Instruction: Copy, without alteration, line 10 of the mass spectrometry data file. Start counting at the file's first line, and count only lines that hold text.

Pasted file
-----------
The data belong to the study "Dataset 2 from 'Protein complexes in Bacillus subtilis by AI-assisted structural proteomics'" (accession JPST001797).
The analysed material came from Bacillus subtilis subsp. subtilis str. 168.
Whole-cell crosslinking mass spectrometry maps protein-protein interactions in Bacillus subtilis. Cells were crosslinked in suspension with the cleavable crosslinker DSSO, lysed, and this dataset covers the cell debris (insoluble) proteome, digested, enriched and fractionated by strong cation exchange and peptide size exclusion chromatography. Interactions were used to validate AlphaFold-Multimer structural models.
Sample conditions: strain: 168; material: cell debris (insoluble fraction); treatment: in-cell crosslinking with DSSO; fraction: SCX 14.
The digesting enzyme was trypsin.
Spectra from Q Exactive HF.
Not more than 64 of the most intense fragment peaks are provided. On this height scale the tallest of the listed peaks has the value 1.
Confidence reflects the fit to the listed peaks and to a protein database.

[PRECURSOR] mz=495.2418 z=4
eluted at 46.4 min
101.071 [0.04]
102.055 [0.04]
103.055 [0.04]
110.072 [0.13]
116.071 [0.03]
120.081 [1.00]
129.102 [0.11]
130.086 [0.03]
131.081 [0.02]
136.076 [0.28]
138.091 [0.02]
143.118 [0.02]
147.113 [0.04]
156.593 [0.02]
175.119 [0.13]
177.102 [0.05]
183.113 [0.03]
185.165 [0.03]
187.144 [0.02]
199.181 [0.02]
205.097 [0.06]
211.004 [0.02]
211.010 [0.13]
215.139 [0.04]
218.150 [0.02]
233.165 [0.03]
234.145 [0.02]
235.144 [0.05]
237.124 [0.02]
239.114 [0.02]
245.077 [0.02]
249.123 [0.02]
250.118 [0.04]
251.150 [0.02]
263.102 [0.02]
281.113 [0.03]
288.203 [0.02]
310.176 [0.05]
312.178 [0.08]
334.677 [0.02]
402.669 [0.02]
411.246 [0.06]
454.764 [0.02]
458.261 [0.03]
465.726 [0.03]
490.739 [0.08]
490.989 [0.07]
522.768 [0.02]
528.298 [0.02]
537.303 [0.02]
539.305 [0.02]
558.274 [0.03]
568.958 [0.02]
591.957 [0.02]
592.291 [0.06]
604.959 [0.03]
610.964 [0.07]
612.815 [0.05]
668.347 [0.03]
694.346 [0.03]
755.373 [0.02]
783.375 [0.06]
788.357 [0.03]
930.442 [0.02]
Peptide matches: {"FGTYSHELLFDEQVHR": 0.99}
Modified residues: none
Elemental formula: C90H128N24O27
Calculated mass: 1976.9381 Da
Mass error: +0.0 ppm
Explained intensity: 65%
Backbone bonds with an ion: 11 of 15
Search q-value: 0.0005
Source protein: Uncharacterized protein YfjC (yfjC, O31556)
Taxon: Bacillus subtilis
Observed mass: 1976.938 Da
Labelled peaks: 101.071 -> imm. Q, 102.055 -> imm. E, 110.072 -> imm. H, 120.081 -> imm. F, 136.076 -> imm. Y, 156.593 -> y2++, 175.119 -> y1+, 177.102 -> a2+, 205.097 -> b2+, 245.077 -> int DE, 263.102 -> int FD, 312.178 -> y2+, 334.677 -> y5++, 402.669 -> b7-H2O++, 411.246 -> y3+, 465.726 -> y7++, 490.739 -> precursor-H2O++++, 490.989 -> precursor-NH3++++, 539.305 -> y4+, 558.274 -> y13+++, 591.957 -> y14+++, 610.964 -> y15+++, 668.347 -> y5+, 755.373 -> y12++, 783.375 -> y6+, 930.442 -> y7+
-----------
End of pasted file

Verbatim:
eluted at 46.4 min